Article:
The information below is an overview of the main funding streams which are available within British Orienteering and those external that are specifically for sports organisations to access. The list is by no means exhaustive but intends to cover the main options for obtaining funding.
British Orienteering members, clubs and associations can apply to the Orienteering Foundation for funding support. The Orienteering Foundation is a registered charity number 1118793, run by trustees, and completely independent of British Orienteering. Please see the Orienteering Foundation website for more details.
Information about funding from within Sport England and other sources can be found below:
It is also advisable to contact your local council to see what funding they have available locally. Your Participation Manager will also be able to offer advice on funding streams. For contact details please click here.
Information about funding from within Sport Scotland and other sources can be found below:
- Sport Scotland Funding
- Local Sports Council Funding
- Scottish Sports Aid Foundation
- Lottery Funding in Scotland
- Birnie Trust Sports Fund for talented athletes
The Scottish Orienteering Association's Development Officer, Hilary Quick will also be able to offer advice on funding streams. Hilary can be contacted via email.
Information about funding from the Welsh Sport Council can be found here.
The Chair of the Welsh Orienteering Association, Helena Burrows will also be able to offer advice on funding streams. Helena can be contacted via email.
Information about funding from the Northern Ireland Sport Council and other sources can be found below:
The Northern Ireland Orienteering Association's Development Officer, Helen Baxter will also be able to offer advice on funding streams. Helen can be contacted via email.
A joint initiative between Comic Relief and BBC, the programme aims to support projects which use sport, activities and games to work with young people up to the age of 25 to tackle tensions and division within their local communities. They will fund voluntary organisations and self-help groups throughout parts of the UK. There are two stages to the application process.
Further information on Sports Relief is available.
Through the help of individual donors, corporate partners and other grant-giving trusts, SportsAid is able to work with the National Governing Bodies of Sport to identify young athletes and help them to achieve their sporting potential. The charity directly funds youngsters in British sport through initiatives including events, partnerships and the SportsAid Alumni scheme. Further information can be found at http://www.sportsaid.org.uk/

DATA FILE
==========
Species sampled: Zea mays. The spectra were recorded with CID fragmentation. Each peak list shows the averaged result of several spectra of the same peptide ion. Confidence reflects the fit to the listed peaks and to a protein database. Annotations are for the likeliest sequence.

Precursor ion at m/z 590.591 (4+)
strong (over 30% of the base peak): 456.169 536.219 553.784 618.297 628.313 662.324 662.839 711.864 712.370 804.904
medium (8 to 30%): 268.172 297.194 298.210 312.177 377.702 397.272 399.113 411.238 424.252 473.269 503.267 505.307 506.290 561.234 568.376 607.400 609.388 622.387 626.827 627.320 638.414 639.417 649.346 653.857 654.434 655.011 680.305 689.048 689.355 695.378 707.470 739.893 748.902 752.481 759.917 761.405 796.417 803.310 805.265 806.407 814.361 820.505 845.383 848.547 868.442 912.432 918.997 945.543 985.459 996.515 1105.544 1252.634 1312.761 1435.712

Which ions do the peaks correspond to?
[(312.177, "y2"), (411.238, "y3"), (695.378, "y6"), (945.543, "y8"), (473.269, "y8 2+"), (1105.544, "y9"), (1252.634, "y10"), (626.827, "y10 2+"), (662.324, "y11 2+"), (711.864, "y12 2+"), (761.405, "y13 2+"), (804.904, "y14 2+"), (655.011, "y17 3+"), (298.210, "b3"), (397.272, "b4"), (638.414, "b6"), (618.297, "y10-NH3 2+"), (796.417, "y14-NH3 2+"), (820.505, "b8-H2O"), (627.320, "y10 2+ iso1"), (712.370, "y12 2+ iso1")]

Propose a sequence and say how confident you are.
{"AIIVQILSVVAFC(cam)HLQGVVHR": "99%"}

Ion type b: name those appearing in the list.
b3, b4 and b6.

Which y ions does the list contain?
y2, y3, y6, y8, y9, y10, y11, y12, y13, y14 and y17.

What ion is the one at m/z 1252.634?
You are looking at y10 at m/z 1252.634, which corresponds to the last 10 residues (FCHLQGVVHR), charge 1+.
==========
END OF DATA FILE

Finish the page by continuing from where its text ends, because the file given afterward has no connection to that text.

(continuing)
SkillsActive is the Sector Skills Council for sport and active leisure. It supports the development of skills within the sector and one of its key roles is to identify and communicate funding opportunities, and make quality, subsidised or fully funded training available to all those wishing to further themselves, their volunteering experience or their career aspirations within the sector.
Further information can be found at www.skillsactive.com
The Foundation for Sport and the Arts
The Foundation for Sport and the Arts was established in 1991. We channel money originally donated by The New Football Pools to a wide range of sporting and artistic causes.Since 1991 we have awarded grants worth over £350 million, nearly £500 million at today's values.
Further information can be found at www.thefsa.net
Cash for Clubs
Grants available for £250 - £1000. Further information at www.cash-4-clubs.com
Barclays Spaces for Sport
Barclays Spaces for Sports is a £30million programme to create sustainable sports facilities in disadvantaged communities across the UK. It is the country’s single biggest investment in grassroots sport by a private company and has won various prestigious awards for its contribution to local communities.
Further information on Barclays Spaces for Sport is available.
The most comprehensive Voluntary and Community Sector grants & funding database in the UK.
Further information on J4B Community is available.
Funding information to support sports and physical activity projects for black and minority ethnic communities
To get you started, here is a list of Dos and Don’ts to consider when applying for small grants.
Do ensure you are applying for funding for items, activities or projects that are eligible for that grant, otherwise you may end up wasting your time
Do have a specific project in mind when applying for a grant
Do identify how you will generate income to continue the project once the initial funding has been used up
Do complete a draft copy first - an application form containing mistakes can be difficult to follow and may give a poor impression
Do submit the application in time to allow for queries to be resolved prior to any deadline
- Don’t rule out smaller types of grants – a number of small contributions could enable you to complete your larger project
- Don’t be unrealistic about the amount of money you are asking for
Don’t send your application off without double checking all areas are complete and that you have included all the relevant documentation, in the requested format
Don’t submit your application form without getting someone else to read it through first
Don’t forget to provide the name of a contact person who is knowledgeable about the project and application, and who can be contacted in normal office hours